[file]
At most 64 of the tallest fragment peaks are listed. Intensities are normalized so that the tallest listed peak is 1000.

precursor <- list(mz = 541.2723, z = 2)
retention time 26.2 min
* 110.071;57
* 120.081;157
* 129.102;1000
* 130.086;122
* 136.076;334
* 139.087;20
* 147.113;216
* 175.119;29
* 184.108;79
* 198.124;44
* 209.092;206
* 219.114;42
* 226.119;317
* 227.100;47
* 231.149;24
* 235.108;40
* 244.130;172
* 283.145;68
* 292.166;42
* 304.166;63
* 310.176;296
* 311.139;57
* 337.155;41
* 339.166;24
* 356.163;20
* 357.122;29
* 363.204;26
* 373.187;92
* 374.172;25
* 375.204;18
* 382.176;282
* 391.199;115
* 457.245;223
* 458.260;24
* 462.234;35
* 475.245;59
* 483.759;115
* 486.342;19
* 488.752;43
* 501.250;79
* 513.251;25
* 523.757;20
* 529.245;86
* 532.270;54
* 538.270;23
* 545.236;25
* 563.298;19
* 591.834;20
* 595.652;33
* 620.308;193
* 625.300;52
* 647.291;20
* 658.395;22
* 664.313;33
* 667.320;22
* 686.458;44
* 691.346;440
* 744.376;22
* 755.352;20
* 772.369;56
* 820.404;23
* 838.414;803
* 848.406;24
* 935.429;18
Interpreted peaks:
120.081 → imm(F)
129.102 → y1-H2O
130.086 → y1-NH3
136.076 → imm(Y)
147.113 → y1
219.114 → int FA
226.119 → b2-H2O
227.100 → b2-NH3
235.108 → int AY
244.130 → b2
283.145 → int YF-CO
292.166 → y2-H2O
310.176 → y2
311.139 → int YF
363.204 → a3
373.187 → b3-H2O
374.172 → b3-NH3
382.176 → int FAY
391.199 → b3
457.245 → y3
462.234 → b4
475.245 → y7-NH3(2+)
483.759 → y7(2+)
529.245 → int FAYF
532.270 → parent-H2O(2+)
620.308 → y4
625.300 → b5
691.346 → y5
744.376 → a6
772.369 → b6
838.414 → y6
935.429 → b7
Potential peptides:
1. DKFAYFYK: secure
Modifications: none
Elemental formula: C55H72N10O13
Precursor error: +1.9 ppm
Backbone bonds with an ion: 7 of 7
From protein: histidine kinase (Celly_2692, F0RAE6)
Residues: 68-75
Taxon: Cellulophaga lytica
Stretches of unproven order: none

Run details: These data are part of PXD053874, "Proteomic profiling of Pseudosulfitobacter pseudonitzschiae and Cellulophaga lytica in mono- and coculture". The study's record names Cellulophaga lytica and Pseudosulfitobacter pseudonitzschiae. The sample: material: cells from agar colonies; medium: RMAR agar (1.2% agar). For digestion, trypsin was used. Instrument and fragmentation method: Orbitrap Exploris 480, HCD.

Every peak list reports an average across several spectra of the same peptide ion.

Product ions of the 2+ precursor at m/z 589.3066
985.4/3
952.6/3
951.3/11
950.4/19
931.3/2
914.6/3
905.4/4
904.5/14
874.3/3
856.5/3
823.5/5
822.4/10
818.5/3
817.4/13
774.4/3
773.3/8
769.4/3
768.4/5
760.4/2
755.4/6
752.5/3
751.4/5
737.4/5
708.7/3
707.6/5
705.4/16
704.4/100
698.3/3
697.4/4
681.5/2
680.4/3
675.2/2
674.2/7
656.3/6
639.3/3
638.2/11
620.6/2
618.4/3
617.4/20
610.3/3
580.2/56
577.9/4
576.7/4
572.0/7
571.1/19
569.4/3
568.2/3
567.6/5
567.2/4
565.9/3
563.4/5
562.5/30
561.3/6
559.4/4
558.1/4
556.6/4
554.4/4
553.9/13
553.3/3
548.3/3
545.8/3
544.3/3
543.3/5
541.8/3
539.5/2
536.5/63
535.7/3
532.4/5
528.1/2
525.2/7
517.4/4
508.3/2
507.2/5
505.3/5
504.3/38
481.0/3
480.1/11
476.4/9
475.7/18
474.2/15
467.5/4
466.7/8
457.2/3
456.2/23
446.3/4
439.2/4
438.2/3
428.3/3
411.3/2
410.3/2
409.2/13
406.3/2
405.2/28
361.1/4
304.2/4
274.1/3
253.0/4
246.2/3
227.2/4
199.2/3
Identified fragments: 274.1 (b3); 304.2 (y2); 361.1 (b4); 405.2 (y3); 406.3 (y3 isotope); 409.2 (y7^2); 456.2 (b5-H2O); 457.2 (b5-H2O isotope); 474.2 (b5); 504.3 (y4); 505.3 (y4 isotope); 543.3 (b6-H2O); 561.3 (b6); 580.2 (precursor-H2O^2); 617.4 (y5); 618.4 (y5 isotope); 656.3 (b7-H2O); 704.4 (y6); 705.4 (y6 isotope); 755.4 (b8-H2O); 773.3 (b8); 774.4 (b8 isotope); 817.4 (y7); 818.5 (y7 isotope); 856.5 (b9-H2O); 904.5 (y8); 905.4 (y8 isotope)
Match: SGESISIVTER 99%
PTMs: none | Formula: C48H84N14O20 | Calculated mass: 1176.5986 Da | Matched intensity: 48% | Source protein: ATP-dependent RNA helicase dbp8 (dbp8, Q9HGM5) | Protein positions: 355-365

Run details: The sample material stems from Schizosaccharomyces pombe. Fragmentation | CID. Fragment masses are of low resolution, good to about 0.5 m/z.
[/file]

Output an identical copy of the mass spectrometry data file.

At most 64 of the tallest fragment peaks are listed. Intensities are normalized so that the tallest listed peak is 1000.

precursor <- list(mz = 541.2723, z = 2)
retention time 26.2 min
* 110.071;57
* 120.081;157
* 129.102;1000
* 130.086;122
* 136.076;334
* 139.087;20
* 147.113;216
* 175.119;29
* 184.108;79
* 198.124;44
* 209.092;206
* 219.114;42
* 226.119;317
* 227.100;47
* 231.149;24
* 235.108;40
* 244.130;172
* 283.145;68
* 292.166;42
* 304.166;63
* 310.176;296
* 311.139;57
* 337.155;41
* 339.166;24
* 356.163;20
* 357.122;29
* 363.204;26
* 373.187;92
* 374.172;25
* 375.204;18
* 382.176;282
* 391.199;115
* 457.245;223
* 458.260;24
* 462.234;35
* 475.245;59
* 483.759;115
* 486.342;19
* 488.752;43
* 501.250;79
* 513.251;25
* 523.757;20
* 529.245;86
* 532.270;54
* 538.270;23
* 545.236;25
* 563.298;19
* 591.834;20
* 595.652;33
* 620.308;193
* 625.300;52
* 647.291;20
* 658.395;22
* 664.313;33
* 667.320;22
* 686.458;44
* 691.346;440
* 744.376;22
* 755.352;20
* 772.369;56
* 820.404;23
* 838.414;803
* 848.406;24
* 935.429;18
Interpreted peaks:
120.081 → imm(F)
129.102 → y1-H2O
130.086 → y1-NH3
136.076 → imm(Y)
147.113 → y1
219.114 → int FA
226.119 → b2-H2O
227.100 → b2-NH3
235.108 → int AY
244.130 → b2
283.145 → int YF-CO
292.166 → y2-H2O
310.176 → y2
311.139 → int YF
363.204 → a3
373.187 → b3-H2O
374.172 → b3-NH3
382.176 → int FAY
391.199 → b3
457.245 → y3
462.234 → b4
475.245 → y7-NH3(2+)
483.759 → y7(2+)
529.245 → int FAYF
532.270 → parent-H2O(2+)
620.308 → y4
625.300 → b5
691.346 → y5
744.376 → a6
772.369 → b6
838.414 → y6
935.429 → b7
Potential peptides:
1. DKFAYFYK: secure
Modifications: none
Elemental formula: C55H72N10O13
Precursor error: +1.9 ppm
Backbone bonds with an ion: 7 of 7
From protein: histidine kinase (Celly_2692, F0RAE6)
Residues: 68-75
Taxon: Cellulophaga lytica
Stretches of unproven order: none

Run details: These data are part of PXD053874, "Proteomic profiling of Pseudosulfitobacter pseudonitzschiae and Cellulophaga lytica in mono- and coculture". The study's record names Cellulophaga lytica and Pseudosulfitobacter pseudonitzschiae. The sample: material: cells from agar colonies; medium: RMAR agar (1.2% agar). For digestion, trypsin was used. Instrument and fragmentation method: Orbitrap Exploris 480, HCD.

Every peak list reports an average across several spectra of the same peptide ion.

Product ions of the 2+ precursor at m/z 589.3066
985.4/3
952.6/3
951.3/11
950.4/19
931.3/2
914.6/3
905.4/4
904.5/14
874.3/3
856.5/3
823.5/5
822.4/10
818.5/3
817.4/13
774.4/3
773.3/8
769.4/3
768.4/5
760.4/2
755.4/6
752.5/3
751.4/5
737.4/5
708.7/3
707.6/5
705.4/16
704.4/100
698.3/3
697.4/4
681.5/2
680.4/3
675.2/2
674.2/7
656.3/6
639.3/3
638.2/11
620.6/2
618.4/3
617.4/20
610.3/3
580.2/56
577.9/4
576.7/4
572.0/7
571.1/19
569.4/3
568.2/3
567.6/5
567.2/4
565.9/3
563.4/5
562.5/30
561.3/6
559.4/4
558.1/4
556.6/4
554.4/4
553.9/13
553.3/3
548.3/3
545.8/3
544.3/3
543.3/5
541.8/3
539.5/2
536.5/63
535.7/3
532.4/5
528.1/2
525.2/7
517.4/4
508.3/2
507.2/5
505.3/5
504.3/38
481.0/3
480.1/11
476.4/9
475.7/18
474.2/15
467.5/4
466.7/8
457.2/3
456.2/23
446.3/4
439.2/4
438.2/3
428.3/3
411.3/2
410.3/2
409.2/13
406.3/2
405.2/28
361.1/4
304.2/4
274.1/3
253.0/4
246.2/3
227.2/4
199.2/3
Identified fragments: 274.1 (b3); 304.2 (y2); 361.1 (b4); 405.2 (y3); 406.3 (y3 isotope); 409.2 (y7^2); 456.2 (b5-H2O); 457.2 (b5-H2O isotope); 474.2 (b5); 504.3 (y4); 505.3 (y4 isotope); 543.3 (b6-H2O); 561.3 (b6); 580.2 (precursor-H2O^2); 617.4 (y5); 618.4 (y5 isotope); 656.3 (b7-H2O); 704.4 (y6); 705.4 (y6 isotope); 755.4 (b8-H2O); 773.3 (b8); 774.4 (b8 isotope); 817.4 (y7); 818.5 (y7 isotope); 856.5 (b9-H2O); 904.5 (y8); 905.4 (y8 isotope)
Match: SGESISIVTER 99%
PTMs: none | Formula: C48H84N14O20 | Calculated mass: 1176.5986 Da | Matched intensity: 48% | Source protein: ATP-dependent RNA helicase dbp8 (dbp8, Q9HGM5) | Protein positions: 355-365

Run details: The sample material stems from Schizosaccharomyces pombe. Fragmentation | CID. Fragment masses are of low resolution, good to about 0.5 m/z.